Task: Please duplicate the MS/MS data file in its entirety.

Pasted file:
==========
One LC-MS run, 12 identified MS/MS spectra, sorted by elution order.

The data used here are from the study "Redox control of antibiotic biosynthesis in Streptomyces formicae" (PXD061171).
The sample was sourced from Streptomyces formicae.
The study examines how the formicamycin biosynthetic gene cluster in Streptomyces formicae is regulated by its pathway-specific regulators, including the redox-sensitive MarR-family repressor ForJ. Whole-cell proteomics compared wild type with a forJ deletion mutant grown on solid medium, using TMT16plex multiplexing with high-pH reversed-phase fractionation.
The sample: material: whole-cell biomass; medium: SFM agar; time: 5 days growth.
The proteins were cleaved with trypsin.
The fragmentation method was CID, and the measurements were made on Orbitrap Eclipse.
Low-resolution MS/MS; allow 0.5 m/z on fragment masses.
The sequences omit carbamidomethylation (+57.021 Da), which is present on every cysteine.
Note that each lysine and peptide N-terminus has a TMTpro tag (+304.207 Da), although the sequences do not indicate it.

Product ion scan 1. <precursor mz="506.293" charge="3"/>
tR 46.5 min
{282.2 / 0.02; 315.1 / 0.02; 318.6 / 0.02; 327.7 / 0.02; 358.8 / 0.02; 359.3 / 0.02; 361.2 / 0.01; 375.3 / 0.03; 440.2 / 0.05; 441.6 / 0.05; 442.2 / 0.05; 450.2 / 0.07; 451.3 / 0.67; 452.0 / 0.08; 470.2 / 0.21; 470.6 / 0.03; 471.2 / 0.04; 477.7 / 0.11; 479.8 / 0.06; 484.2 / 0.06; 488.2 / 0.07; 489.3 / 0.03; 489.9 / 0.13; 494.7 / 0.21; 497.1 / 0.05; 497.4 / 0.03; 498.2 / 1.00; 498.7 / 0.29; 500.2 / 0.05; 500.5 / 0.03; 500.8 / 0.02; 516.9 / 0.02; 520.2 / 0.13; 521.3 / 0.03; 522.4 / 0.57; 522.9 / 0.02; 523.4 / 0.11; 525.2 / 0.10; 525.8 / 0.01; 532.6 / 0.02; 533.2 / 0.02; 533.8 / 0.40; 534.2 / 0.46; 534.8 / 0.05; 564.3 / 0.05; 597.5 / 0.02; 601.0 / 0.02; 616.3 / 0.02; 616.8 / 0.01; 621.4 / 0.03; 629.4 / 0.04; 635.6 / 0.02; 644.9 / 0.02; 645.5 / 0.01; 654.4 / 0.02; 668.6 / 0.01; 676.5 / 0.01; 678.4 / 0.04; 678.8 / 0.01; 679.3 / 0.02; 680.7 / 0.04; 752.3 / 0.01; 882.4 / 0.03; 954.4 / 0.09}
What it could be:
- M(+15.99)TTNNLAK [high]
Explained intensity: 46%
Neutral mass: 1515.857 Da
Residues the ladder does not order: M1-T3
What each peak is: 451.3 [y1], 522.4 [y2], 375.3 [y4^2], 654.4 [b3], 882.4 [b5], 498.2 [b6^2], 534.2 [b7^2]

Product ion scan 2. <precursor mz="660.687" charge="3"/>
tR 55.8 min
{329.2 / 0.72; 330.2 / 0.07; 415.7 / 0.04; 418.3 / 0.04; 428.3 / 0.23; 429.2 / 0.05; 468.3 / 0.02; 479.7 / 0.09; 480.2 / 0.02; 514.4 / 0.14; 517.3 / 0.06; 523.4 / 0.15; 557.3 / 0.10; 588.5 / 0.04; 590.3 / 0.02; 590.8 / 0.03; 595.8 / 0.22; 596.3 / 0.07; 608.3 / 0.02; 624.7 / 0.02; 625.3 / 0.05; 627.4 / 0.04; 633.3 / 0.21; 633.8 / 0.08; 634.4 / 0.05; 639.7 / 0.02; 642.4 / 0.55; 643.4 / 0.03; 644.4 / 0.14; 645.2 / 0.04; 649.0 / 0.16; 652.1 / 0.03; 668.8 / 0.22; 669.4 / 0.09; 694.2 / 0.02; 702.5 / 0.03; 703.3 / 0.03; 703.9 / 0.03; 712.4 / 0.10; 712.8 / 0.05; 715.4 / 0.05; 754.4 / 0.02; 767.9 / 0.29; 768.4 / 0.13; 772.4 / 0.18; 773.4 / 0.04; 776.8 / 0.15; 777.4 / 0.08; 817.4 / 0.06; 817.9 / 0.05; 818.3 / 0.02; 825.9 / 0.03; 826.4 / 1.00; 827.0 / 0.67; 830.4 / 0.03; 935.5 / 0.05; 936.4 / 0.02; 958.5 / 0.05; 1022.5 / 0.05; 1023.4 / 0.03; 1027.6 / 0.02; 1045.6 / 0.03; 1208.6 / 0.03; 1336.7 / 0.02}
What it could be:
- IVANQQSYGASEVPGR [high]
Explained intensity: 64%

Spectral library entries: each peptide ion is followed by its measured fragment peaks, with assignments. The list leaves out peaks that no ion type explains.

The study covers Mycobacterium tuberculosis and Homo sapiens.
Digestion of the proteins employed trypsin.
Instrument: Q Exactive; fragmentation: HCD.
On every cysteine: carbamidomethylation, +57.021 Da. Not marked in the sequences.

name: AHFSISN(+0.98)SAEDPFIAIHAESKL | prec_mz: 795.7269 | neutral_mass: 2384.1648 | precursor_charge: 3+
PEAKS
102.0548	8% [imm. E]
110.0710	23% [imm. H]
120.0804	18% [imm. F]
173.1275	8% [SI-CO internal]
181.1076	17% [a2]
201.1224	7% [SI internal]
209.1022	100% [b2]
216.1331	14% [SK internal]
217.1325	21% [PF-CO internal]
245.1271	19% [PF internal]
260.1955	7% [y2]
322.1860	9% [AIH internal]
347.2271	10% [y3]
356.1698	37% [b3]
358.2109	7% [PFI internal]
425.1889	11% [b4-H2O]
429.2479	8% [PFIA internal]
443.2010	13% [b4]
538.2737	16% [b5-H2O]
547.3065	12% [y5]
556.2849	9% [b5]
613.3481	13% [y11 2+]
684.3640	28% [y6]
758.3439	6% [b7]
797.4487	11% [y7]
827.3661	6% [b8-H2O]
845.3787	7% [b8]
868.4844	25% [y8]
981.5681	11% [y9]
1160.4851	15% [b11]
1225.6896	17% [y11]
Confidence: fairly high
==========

One LC-MS run, 12 identified MS/MS spectra, sorted by elution order.

The data used here are from the study "Redox control of antibiotic biosynthesis in Streptomyces formicae" (PXD061171).
The sample was sourced from Streptomyces formicae.
The study examines how the formicamycin biosynthetic gene cluster in Streptomyces formicae is regulated by its pathway-specific regulators, including the redox-sensitive MarR-family repressor ForJ. Whole-cell proteomics compared wild type with a forJ deletion mutant grown on solid medium, using TMT16plex multiplexing with high-pH reversed-phase fractionation.
The sample: material: whole-cell biomass; medium: SFM agar; time: 5 days growth.
The proteins were cleaved with trypsin.
The fragmentation method was CID, and the measurements were made on Orbitrap Eclipse.
Low-resolution MS/MS; allow 0.5 m/z on fragment masses.
The sequences omit carbamidomethylation (+57.021 Da), which is present on every cysteine.
Note that each lysine and peptide N-terminus has a TMTpro tag (+304.207 Da), although the sequences do not indicate it.

Product ion scan 1. <precursor mz="506.293" charge="3"/>
tR 46.5 min
{282.2 / 0.02; 315.1 / 0.02; 318.6 / 0.02; 327.7 / 0.02; 358.8 / 0.02; 359.3 / 0.02; 361.2 / 0.01; 375.3 / 0.03; 440.2 / 0.05; 441.6 / 0.05; 442.2 / 0.05; 450.2 / 0.07; 451.3 / 0.67; 452.0 / 0.08; 470.2 / 0.21; 470.6 / 0.03; 471.2 / 0.04; 477.7 / 0.11; 479.8 / 0.06; 484.2 / 0.06; 488.2 / 0.07; 489.3 / 0.03; 489.9 / 0.13; 494.7 / 0.21; 497.1 / 0.05; 497.4 / 0.03; 498.2 / 1.00; 498.7 / 0.29; 500.2 / 0.05; 500.5 / 0.03; 500.8 / 0.02; 516.9 / 0.02; 520.2 / 0.13; 521.3 / 0.03; 522.4 / 0.57; 522.9 / 0.02; 523.4 / 0.11; 525.2 / 0.10; 525.8 / 0.01; 532.6 / 0.02; 533.2 / 0.02; 533.8 / 0.40; 534.2 / 0.46; 534.8 / 0.05; 564.3 / 0.05; 597.5 / 0.02; 601.0 / 0.02; 616.3 / 0.02; 616.8 / 0.01; 621.4 / 0.03; 629.4 / 0.04; 635.6 / 0.02; 644.9 / 0.02; 645.5 / 0.01; 654.4 / 0.02; 668.6 / 0.01; 676.5 / 0.01; 678.4 / 0.04; 678.8 / 0.01; 679.3 / 0.02; 680.7 / 0.04; 752.3 / 0.01; 882.4 / 0.03; 954.4 / 0.09}
What it could be:
- M(+15.99)TTNNLAK [high]
Explained intensity: 46%
Neutral mass: 1515.857 Da
Residues the ladder does not order: M1-T3
What each peak is: 451.3 [y1], 522.4 [y2], 375.3 [y4^2], 654.4 [b3], 882.4 [b5], 498.2 [b6^2], 534.2 [b7^2]

Product ion scan 2. <precursor mz="660.687" charge="3"/>
tR 55.8 min
{329.2 / 0.72; 330.2 / 0.07; 415.7 / 0.04; 418.3 / 0.04; 428.3 / 0.23; 429.2 / 0.05; 468.3 / 0.02; 479.7 / 0.09; 480.2 / 0.02; 514.4 / 0.14; 517.3 / 0.06; 523.4 / 0.15; 557.3 / 0.10; 588.5 / 0.04; 590.3 / 0.02; 590.8 / 0.03; 595.8 / 0.22; 596.3 / 0.07; 608.3 / 0.02; 624.7 / 0.02; 625.3 / 0.05; 627.4 / 0.04; 633.3 / 0.21; 633.8 / 0.08; 634.4 / 0.05; 639.7 / 0.02; 642.4 / 0.55; 643.4 / 0.03; 644.4 / 0.14; 645.2 / 0.04; 649.0 / 0.16; 652.1 / 0.03; 668.8 / 0.22; 669.4 / 0.09; 694.2 / 0.02; 702.5 / 0.03; 703.3 / 0.03; 703.9 / 0.03; 712.4 / 0.10; 712.8 / 0.05; 715.4 / 0.05; 754.4 / 0.02; 767.9 / 0.29; 768.4 / 0.13; 772.4 / 0.18; 773.4 / 0.04; 776.8 / 0.15; 777.4 / 0.08; 817.4 / 0.06; 817.9 / 0.05; 818.3 / 0.02; 825.9 / 0.03; 826.4 / 1.00; 827.0 / 0.67; 830.4 / 0.03; 935.5 / 0.05; 936.4 / 0.02; 958.5 / 0.05; 1022.5 / 0.05; 1023.4 / 0.03; 1027.6 / 0.02; 1045.6 / 0.03; 1208.6 / 0.03; 1336.7 / 0.02}
What it could be:
- IVANQQSYGASEVPGR [high]
Explained intensity: 64%

Spectral library entries: each peptide ion is followed by its measured fragment peaks, with assignments. The list leaves out peaks that no ion type explains.

The study covers Mycobacterium tuberculosis and Homo sapiens.
Digestion of the proteins employed trypsin.
Instrument: Q Exactive; fragmentation: HCD.
On every cysteine: carbamidomethylation, +57.021 Da. Not marked in the sequences.

name: AHFSISN(+0.98)SAEDPFIAIHAESKL | prec_mz: 795.7269 | neutral_mass: 2384.1648 | precursor_charge: 3+
PEAKS
102.0548	8% [imm. E]
110.0710	23% [imm. H]
120.0804	18% [imm. F]
173.1275	8% [SI-CO internal]
181.1076	17% [a2]
201.1224	7% [SI internal]
209.1022	100% [b2]
216.1331	14% [SK internal]
217.1325	21% [PF-CO internal]
245.1271	19% [PF internal]
260.1955	7% [y2]
322.1860	9% [AIH internal]
347.2271	10% [y3]
356.1698	37% [b3]
358.2109	7% [PFI internal]
425.1889	11% [b4-H2O]
429.2479	8% [PFIA internal]
443.2010	13% [b4]
538.2737	16% [b5-H2O]
547.3065	12% [y5]
556.2849	9% [b5]
613.3481	13% [y11 2+]
684.3640	28% [y6]
758.3439	6% [b7]
797.4487	11% [y7]
827.3661	6% [b8-H2O]
845.3787	7% [b8]
868.4844	25% [y8]
981.5681	11% [y9]
1160.4851	15% [b11]
1225.6896	17% [y11]
Confidence: fairly high